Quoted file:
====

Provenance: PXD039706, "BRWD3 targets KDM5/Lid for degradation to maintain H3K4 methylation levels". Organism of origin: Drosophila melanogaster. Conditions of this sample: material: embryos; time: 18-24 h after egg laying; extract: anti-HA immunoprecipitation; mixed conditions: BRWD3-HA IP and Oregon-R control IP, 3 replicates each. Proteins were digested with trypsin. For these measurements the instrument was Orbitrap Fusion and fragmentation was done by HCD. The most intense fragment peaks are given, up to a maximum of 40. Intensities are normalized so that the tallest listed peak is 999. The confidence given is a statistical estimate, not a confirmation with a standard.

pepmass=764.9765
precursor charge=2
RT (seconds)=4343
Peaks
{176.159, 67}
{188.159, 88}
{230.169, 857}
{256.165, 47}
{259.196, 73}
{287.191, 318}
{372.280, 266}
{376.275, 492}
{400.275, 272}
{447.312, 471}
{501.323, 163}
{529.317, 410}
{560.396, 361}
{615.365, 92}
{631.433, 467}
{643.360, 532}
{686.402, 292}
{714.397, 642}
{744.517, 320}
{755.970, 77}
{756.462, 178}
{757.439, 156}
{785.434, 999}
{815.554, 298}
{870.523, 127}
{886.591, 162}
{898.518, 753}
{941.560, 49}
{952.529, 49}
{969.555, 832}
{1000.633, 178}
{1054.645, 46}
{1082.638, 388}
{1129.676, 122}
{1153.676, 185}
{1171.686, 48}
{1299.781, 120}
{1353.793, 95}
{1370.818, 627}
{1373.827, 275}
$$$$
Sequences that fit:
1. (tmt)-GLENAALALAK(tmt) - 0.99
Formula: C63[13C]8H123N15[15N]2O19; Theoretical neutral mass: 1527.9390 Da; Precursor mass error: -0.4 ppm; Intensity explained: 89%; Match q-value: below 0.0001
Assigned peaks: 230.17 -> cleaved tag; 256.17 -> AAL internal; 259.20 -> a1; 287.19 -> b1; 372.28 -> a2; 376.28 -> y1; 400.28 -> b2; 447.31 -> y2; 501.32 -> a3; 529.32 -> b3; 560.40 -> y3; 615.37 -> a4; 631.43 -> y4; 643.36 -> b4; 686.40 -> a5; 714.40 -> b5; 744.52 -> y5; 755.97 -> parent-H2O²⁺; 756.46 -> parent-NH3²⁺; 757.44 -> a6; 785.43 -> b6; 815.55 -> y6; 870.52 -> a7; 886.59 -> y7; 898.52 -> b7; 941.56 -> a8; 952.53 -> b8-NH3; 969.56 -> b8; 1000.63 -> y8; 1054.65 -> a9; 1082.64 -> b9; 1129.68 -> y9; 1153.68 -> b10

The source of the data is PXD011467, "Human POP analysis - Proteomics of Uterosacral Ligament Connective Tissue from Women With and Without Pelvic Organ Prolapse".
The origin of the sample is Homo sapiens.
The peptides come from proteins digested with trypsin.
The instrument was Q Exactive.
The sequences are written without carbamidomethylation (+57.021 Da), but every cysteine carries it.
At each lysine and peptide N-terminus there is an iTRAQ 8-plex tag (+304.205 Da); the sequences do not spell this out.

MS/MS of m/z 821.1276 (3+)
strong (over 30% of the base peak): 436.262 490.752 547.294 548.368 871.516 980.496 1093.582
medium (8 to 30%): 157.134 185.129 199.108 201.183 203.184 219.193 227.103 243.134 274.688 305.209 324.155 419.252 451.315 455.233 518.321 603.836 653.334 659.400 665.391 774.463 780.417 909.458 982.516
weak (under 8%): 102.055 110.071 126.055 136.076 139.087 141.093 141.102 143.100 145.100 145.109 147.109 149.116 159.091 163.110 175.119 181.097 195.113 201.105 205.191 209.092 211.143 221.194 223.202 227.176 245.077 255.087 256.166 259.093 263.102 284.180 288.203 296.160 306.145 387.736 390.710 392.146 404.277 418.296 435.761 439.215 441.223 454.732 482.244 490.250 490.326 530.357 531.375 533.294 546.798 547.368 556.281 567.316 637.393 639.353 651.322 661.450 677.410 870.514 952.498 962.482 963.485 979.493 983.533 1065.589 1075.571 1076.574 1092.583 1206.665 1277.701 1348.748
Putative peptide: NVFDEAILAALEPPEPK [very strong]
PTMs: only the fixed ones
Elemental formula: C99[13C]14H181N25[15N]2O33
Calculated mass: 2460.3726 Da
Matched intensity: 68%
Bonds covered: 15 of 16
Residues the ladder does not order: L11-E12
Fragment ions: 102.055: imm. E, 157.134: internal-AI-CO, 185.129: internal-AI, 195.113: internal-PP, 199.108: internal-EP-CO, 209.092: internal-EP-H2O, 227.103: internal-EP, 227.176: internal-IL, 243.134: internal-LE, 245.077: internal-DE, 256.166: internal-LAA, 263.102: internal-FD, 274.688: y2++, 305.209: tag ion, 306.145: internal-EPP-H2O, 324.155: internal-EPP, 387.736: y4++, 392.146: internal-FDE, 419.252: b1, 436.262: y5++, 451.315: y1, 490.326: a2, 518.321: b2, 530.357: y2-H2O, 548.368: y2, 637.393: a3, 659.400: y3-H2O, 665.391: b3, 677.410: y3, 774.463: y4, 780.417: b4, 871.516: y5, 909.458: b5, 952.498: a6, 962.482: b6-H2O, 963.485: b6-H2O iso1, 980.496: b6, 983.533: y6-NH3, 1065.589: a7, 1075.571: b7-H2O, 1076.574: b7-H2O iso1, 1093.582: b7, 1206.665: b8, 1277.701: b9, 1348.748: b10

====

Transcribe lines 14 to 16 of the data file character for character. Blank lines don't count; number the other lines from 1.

{400.275, 272}
{447.312, 471}
{501.323, 163}